The Black-Scholes model assumes continuous portfolio rebalancing, no transaction costs, stable interest rates, and lognormally distributed and continuously changing exchange rates. Each of these assumptions is violated in periods of currency turmoil, such as occurred during the breakup of the exchange-rate mechanism. With foreign exchange markets shifting dramatically from one moment to the next, continuous portfolio rebalancing turned out to be impossible. And with interest rates being so volatile (e.g., overnight interest rates on the Swedish krona jumped from 24% to 500%), the assumption of interest rate stability was violated as well. Moreover, devaluations and revaluations can cause abrupt shifts in exchange rates, contrary to the premise of continuous movements.8

A related point is that empirical evidence indicates that there are more extreme exchange rate observations than a lognormal distribution would predict.9 That is, the distribution of exchange rates is *leptokurtic,* or fat tailed. Leptokurtosis explains why the typical pattern of implied volatilities is U-shaped (the so-called *volatility smile).* Finally, although prices depend critically on the estimate of volatility used, such estimates may be unreliable. Users can, of course, estimate exchange rate volatility from historical data, but what matters for option pricing is future volatility, and this is often difficult to predict because volatility can shift.

4 Fischer Black and Myron Scholes, “The Pricing of Options and Corporate Liabilities,” *Journal of Political Economy,* May/June 1973, pp. 637-659.

5 The value of a pure discount bond with a continuously compounded interest rate *k* and maturity *T* is *e−−−kT.* In the examples used in the text, it is assumed that *r** and *r* are the equivalent interest rates associated with discrete compounding.

6 Garman and Kohlhagen, “Foreign Currency Option Values.”

7 N(d) is the probability that a random variable that is normally distributed with a mean of zero and a standard deviation of one will have a value less than *d.*

8 Other option-pricing models have been developed that allow for discrete jumps in exchange rates. See, for example, David S. Bates, “Jumps and Stochastic Volatility: Exchange Rate Processes Implicit in PHLX Deutschemark Options,” Wharton School Working Paper, 1993. This and other such models are based on the original jumpdiffusion model appearing in Robert C. Merton, “Option Pricing When Underlying Stock Returns Are Discontinuous,” *Journal of Financial Economics,* January/March 1976, pp. 125-144.

9 This is primarily a problem for options that mature in one month or less. For options with maturities of three months or more, the lognormal distribution seems to be a good approximation of reality.

Problems

**1.** Assume that the spot price of the British pound is $1.55, the 30-day annualized sterling interest rate is 10%, the 30-day annualized U.S. interest rate is 8.5%, and the annualized standard deviation of the dollar:pound exchange rate is 17%. Calculate the value of a 30-day PHLX call option on the pound at a strike price of $1.57.

**2.** Suppose the spot price of the yen is $0.0109, the three-month annualized yen interest rate is 3%, the three-month annualized dollar rate is 6%, and the annualized standard deviation of the dollar:yen exchange rate is 13.5%. What is the value of a three-month PHLX call option on the Japanese yen at a strike price of $0.0099/¥?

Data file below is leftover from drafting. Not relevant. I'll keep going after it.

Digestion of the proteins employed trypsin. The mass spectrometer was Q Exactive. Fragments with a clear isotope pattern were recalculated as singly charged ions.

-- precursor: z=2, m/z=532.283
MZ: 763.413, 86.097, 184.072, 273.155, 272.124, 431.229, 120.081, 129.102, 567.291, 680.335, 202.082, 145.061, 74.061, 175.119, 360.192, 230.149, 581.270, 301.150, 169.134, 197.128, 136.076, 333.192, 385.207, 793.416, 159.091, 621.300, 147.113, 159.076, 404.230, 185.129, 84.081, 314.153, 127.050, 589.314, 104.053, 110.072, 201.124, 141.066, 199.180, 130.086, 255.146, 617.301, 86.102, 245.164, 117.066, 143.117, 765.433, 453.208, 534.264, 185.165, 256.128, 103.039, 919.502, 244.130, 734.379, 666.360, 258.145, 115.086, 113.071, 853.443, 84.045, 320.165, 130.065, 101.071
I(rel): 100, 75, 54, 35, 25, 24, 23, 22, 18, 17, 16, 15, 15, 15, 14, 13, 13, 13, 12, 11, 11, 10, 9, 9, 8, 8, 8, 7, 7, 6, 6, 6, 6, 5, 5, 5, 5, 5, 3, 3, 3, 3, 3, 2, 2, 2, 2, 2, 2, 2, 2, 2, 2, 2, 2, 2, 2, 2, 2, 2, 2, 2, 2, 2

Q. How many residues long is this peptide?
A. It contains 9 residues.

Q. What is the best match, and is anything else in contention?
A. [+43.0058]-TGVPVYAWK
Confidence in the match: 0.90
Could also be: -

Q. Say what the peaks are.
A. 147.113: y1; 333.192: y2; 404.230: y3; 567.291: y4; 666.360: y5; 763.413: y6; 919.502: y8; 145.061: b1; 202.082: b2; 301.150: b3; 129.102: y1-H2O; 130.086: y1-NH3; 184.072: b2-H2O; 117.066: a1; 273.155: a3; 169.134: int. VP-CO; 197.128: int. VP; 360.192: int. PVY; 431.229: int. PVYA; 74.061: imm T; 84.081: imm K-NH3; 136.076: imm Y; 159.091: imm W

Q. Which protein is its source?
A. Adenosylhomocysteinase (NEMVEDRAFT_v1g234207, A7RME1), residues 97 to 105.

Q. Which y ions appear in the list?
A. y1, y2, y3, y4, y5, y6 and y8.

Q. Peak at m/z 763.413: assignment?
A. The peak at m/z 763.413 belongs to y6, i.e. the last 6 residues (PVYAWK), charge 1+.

Appendix 8B

**Put-Call Option Interest Rate Parity**

As we saw in Chapter 4, interest rate parity relates the forward rate differential to the interest differential. Another parity condition—known as **put-call option interest rate parity**—relates options prices to the interest differential and, by extension, to the forward differential. We are now going to derive the relation between put and call option prices, the forward rate, and domestic and foreign interest rates. To do this, we must first define the following parameters:

*C* = call option premium on a one-period contract

*P* = put option premium on a one-period contract

*X* = exercise price on the put and call options (dollars per unit of foreign currency)

Other variables*—e0, e1, f1, rh,* and *r*f—are as defined earlier.

For illustrative purposes, Germany is taken to be the representative foreign country in the following derivation. In order to price a call option on the euro with a strike price of *X* in terms of a put option and forward contract, create the following portfolio:

**1.** Lend 1/(1 + *rf)* euros in Germany. This amount is the present value of €1 to be received one period in the future. Hence, in one period, this investment will be worth €1, which is equivalent to *e1* dollars.

**2.** Buy a put option on €1 with an exercise price of *X.*

**3.** Borrow *X*/(1 + *rh)* dollars. This loan will cost *X* dollars to repay at the end of the period given an interest rate of *rh.*

The payoffs on the portfolio and the call option at expiration depend on the relation between the spot rate at expiration and the exercise price. These payoffs, which are shown pictorially in Exhibit 8B.1, are as follows:

The payoffs on the portfolio and the call option are identical, so both securities must sell for identical prices in the marketplace. Otherwise, a risk-free arbitrage opportunity will exist. Therefore, the dollar price of the call option (which is the call premium, *C)* must equal the dollar value of the euro loan plus the price of the put option (the put premium, *P)* less the amount of dollars borrowed.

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